the poor and the wretched owe their degradation to that wicked state of society which consigns them to drudgery, and shuts them out from all hope of rising to better things, by making them "hewers of wood and drawers of water." Can any person deem that state of society kind, (thank God, it is passing away!) which sanctioned the laws that tore the poor and honest debtor from his family, to place him in a hopeless imprisonment, where, without the possibility of obtaining means to pay his debt, he was left to rot into his grave with despair, while his wife and children sunk into unpitying poverty, and perhaps to crimes that make the heart creep with horror? Well did an English author represent a poor debtor in Fleet Prison answering a man who spoke to him of friends : "Friends!" interposed the man, in a voice which rattled in his throat; [he was sick ;]" if I lay dead at the bottom of the deepest mine in the world, tight screwed down and soldered in my coffin, rotting in the dark and filthy ditch that drags its slime along beneath the foundation of this prison, I could not be more forgotten or unheeded than I am here. I am a dead mandead to society, without the pity they bestow on those whose souls have passed" away. "Friends to see me! My God! I have sunk from the prime of life into old age in this place,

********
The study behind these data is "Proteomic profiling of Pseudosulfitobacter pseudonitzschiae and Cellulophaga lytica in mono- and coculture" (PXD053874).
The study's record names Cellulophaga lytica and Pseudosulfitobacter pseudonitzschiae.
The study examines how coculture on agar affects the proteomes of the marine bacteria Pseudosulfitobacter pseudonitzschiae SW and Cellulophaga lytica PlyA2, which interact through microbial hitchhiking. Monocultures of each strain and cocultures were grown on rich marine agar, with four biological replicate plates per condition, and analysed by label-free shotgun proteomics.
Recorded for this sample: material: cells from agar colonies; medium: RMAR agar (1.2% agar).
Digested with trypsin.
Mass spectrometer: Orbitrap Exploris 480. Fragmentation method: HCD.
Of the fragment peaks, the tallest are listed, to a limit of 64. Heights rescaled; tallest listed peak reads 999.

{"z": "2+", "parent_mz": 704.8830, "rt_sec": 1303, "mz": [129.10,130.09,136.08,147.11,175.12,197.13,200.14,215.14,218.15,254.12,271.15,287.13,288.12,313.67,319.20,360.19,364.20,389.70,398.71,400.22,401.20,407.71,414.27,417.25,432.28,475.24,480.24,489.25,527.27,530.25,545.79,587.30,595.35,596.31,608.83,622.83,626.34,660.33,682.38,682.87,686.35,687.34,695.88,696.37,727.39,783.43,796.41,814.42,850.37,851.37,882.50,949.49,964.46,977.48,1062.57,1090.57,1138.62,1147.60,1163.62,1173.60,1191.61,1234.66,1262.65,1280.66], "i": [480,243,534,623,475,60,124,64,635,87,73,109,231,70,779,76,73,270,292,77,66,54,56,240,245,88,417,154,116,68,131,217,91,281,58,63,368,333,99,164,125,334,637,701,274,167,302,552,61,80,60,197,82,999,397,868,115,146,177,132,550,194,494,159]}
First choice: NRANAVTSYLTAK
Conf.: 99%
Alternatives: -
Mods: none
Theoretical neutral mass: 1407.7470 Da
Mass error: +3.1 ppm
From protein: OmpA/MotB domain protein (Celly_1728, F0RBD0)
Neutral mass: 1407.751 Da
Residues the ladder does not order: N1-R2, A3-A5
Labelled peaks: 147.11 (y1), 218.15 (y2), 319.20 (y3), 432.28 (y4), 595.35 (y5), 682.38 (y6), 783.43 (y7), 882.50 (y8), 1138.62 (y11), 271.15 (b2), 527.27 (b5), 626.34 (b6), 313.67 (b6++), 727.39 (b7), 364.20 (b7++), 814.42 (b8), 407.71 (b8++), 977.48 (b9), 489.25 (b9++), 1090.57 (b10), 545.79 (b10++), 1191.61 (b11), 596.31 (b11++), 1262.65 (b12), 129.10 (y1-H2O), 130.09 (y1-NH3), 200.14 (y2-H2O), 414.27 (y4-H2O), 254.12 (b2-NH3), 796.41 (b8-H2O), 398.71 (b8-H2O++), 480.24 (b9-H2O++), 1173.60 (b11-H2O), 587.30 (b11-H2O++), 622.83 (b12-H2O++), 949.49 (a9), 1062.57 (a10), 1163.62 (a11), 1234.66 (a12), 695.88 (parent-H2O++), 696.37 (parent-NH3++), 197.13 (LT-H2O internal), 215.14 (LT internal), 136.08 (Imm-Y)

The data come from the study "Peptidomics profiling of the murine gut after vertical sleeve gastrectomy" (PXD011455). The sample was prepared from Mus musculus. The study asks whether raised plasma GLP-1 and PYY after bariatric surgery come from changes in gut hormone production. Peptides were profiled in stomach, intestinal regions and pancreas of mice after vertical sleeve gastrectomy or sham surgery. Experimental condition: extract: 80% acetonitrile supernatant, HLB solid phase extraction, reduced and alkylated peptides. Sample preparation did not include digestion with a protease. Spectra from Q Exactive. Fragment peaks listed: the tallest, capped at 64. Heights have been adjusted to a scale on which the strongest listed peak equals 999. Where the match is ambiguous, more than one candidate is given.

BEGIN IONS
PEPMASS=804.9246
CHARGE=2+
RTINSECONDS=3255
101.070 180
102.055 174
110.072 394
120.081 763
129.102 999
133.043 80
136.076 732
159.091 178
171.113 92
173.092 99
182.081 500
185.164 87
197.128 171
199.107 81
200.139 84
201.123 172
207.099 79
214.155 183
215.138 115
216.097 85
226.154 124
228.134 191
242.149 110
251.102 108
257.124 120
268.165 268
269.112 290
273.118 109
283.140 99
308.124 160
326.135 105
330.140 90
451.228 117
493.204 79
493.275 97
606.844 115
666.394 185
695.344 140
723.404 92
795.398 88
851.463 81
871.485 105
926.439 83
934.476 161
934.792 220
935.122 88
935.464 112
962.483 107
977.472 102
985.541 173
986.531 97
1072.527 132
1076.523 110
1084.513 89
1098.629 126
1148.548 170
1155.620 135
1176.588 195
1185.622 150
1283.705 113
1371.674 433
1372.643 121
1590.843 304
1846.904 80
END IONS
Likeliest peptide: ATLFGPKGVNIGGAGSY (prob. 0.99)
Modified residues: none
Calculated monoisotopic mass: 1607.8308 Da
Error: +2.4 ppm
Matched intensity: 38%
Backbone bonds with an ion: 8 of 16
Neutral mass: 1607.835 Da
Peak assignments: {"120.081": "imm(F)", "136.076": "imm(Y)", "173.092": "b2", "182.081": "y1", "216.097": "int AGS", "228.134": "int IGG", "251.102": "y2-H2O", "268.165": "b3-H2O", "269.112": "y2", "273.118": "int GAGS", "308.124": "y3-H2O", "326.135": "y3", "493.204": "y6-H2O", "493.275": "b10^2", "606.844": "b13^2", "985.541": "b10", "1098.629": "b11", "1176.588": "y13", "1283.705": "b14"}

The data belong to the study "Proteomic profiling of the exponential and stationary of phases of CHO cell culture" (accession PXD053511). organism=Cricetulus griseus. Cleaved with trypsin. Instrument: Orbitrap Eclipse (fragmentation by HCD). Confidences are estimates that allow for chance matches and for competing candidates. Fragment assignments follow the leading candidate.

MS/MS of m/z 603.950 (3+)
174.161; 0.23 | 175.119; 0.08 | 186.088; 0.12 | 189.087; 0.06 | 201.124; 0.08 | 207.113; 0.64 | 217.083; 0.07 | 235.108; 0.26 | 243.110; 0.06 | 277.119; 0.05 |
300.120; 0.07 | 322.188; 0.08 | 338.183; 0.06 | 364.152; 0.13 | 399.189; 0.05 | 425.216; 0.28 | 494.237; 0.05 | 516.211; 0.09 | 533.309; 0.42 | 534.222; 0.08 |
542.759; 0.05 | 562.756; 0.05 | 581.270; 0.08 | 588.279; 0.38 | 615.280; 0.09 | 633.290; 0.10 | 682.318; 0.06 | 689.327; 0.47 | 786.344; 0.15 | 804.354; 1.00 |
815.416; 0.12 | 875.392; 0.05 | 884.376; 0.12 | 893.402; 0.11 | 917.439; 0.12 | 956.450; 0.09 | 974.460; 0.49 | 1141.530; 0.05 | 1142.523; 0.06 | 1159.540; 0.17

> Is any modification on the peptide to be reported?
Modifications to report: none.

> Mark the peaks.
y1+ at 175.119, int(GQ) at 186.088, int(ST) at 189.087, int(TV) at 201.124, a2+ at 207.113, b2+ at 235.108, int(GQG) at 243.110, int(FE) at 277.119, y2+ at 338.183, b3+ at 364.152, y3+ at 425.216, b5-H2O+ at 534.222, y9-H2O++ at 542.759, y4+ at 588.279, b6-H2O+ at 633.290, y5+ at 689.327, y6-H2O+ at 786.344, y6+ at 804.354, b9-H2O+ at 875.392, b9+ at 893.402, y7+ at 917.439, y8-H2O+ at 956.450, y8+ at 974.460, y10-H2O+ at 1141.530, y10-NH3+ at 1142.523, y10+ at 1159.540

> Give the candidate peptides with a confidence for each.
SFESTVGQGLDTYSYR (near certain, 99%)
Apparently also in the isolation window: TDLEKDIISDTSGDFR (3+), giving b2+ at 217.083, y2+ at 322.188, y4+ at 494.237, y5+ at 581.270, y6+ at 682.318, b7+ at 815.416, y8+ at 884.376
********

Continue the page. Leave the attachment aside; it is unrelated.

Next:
and there is not one to raise his hand above my bed, when I lie dead upon it, and say, 'it is a blessing he is gone.'"

It is incredible to persons entirely unacquainted with the history of the imprisonment of debtors, what cruelties have been practiced, and barbarous indignities have been heaped upon persons whose only crime was debt-cruelties and indignities which could not raise money, nor return aught to the creditor or to community, save the miserable reflection that revenge was glutted with suffering. Let any person read, the Life of John Howard carefully, and any of the documents relating to the imprisonment of debtors in our own country, and the conviction will not come slowly that the tender mercies which have fallen upon them, are the most unchristian vengeance-dishonorable to the creditor, dishonorable to legislators, and cruel to its victims. I would by no means justify a man in wronging his creditor, by obtaining his property, and deliberately determining to swindle him out of it. Such a man should be punished in all ways that tend to enforce restitution and check the evil in others. But of what utility can it be, to take a debtor, especially one whose misfortunes render him unable to pay, and separate him from his family, whose